January owes its name to the Roman god Janus—a god with two faces, one facing forward and the other backward. As one year ends and another begins, looking back and forward is a good exercise for anyone traveling through life. Christians are no exceptions.
As Christians we have two advantages in our glances back and forward. First, our thinking is guided by our God who knows the past, present, and future better than we ever can. He knows how the count of our hair strands fluctuates from one year to another, yet he is not some celestial accountant or case manager tracking such detail about us all. He knows the flight of the sparrows and considers us much more important. He has redeemed us to be free of the changes of time along with its trials and heartaches. All our times—past, present, and future—are in his loving hands, and it will all work out for our good as we enter his presence forever.
That’s in the future yet, but we have one more advantage here in time. Sadly, we are tormented by our sinful inclinations. That’s no advantage. The advantage is that we have a desire to live in forgiveness, freedom, and hope because we are believers. We can look back and cringe at our past failures, but we, forgiven by our loving God, can turn away from them and then stand ready by his love and forgiveness to improve in the future.
That advantage is repentance—a turning away from our sinful tendencies and a turning toward future improvement. It should be a daily activity for us as Luther reminds us: “The old Adam in us should be drowned by daily contrition and repentance.”
The darkness surrounds us—violence, cruelty, prejudice, corruption, immorality, greed. The list is long. We carry the seeds of racism, discord, jealousy, and all the evil within. That old sinful nature finds attitudes and influences around us that fuel that nature to abandon or set aside what God expects of us as his children. We are flawed and imperfect. Yes, we are cleansed by the blood of Christ, but we still retain the sinful nature. All too often we have lost the battle to be lights in the darkness.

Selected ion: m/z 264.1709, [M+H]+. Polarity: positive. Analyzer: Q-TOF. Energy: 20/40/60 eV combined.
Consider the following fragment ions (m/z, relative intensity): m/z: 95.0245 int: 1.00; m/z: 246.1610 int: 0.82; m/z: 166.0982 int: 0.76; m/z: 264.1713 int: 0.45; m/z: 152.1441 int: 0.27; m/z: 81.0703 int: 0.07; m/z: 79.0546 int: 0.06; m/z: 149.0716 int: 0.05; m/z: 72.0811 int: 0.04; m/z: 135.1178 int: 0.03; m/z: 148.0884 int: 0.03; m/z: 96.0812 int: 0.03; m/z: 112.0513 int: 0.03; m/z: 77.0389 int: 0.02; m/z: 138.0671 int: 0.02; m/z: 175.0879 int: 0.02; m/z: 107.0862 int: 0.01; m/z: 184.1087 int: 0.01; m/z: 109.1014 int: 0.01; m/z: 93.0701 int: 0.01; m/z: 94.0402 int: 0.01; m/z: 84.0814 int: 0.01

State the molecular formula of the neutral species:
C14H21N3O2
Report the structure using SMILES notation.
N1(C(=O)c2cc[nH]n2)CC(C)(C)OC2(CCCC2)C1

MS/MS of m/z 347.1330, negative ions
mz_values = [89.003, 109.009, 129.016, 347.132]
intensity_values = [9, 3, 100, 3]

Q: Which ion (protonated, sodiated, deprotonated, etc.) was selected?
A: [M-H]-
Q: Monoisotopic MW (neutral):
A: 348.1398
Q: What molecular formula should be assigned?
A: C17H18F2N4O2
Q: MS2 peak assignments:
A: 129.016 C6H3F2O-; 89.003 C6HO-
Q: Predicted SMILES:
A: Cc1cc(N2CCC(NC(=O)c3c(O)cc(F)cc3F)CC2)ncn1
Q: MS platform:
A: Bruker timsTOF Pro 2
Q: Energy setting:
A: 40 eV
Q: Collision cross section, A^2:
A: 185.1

We have seen and heard name-calling, bullying, threats, and destructive confrontations. Looking back at our own behavior and attitudes, what might we discover? Was love and compassion for others absent or at least hidden? We are to speak the truth without compromise, yet speak in love, looking for an opportunity to convince and win others for Christ rather than build animosity. We all find reasons to repent.
And it’s not just how we respond to those who think different but also to those who look different from us. Did we fail to see them as people with families, lives, and careers? Did we remember they are plagued, like us, with sin and are in need of forgiveness and hope in Christ? Look back! Think how often we have looked past Black, Hispanic, Asian, and others who look different and failed to love them or show kindness and compassion for them. Have we built walls instead of bridges? Repent. Turn away from those attitudes, embrace forgiveness in Christ, and be ready with love and consideration for others. Tomorrow is a new day to be his lights in this world’s darkness.
Author: John Braun
Volume 109, Number 01
Issue: January 2022